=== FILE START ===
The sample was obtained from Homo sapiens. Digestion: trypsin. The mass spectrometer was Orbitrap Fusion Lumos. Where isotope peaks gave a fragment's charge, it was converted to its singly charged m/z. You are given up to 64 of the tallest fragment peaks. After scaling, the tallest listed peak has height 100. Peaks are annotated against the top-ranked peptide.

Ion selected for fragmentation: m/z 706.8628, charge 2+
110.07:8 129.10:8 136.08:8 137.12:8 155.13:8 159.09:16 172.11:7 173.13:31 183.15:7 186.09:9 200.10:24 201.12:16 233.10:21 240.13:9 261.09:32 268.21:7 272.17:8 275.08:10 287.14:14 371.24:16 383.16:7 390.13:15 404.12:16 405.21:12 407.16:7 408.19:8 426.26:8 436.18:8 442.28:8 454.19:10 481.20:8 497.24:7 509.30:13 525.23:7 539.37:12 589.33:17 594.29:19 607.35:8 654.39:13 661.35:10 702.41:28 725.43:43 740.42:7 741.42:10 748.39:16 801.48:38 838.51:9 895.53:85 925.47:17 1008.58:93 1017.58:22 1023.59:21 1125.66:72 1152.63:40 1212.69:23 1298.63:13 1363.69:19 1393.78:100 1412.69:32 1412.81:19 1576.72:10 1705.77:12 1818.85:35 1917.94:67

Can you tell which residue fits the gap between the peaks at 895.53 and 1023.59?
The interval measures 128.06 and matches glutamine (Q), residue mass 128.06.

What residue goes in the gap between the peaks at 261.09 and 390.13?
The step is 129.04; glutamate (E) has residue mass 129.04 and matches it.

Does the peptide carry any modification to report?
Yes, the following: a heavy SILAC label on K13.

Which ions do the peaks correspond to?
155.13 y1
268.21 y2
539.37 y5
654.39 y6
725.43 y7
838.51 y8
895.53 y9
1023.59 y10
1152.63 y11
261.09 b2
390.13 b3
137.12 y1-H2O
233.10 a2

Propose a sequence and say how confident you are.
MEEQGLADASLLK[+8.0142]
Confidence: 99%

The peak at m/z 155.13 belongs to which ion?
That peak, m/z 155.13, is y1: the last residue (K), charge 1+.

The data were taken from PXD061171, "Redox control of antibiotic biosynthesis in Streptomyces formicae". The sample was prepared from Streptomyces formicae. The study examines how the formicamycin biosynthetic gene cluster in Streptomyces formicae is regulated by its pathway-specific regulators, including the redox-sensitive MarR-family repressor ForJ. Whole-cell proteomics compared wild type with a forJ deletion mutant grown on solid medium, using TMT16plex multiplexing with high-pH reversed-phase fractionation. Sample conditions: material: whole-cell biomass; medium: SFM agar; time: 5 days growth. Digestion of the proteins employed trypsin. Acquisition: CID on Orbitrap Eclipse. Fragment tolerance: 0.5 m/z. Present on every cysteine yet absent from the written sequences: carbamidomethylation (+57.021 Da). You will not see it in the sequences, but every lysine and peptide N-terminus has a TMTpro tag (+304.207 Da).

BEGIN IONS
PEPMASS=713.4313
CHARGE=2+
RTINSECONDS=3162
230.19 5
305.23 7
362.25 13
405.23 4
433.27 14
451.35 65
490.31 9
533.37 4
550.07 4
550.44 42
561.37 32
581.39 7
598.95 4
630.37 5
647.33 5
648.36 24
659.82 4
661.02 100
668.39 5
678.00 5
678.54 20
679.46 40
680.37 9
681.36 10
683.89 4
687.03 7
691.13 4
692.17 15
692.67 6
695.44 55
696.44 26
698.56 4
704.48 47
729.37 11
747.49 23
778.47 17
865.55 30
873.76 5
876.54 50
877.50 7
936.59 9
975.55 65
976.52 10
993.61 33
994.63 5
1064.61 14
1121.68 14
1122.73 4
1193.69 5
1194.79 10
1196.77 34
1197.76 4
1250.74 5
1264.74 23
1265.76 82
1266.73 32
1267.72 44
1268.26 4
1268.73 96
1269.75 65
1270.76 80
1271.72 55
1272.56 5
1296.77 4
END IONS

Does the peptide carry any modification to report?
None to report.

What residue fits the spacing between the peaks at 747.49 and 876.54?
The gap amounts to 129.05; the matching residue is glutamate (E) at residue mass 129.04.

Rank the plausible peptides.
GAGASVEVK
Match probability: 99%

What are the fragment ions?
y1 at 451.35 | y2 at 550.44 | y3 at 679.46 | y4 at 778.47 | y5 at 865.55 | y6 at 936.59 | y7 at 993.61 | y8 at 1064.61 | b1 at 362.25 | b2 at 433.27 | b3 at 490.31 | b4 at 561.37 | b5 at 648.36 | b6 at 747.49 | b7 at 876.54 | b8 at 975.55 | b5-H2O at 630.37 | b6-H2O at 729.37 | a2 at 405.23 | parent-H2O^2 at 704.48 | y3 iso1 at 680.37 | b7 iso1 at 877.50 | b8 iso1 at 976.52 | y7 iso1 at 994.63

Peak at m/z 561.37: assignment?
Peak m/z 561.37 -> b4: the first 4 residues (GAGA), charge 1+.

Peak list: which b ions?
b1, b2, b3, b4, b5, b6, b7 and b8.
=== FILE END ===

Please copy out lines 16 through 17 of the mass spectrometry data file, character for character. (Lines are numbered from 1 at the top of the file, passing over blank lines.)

838.51 y8
895.53 y9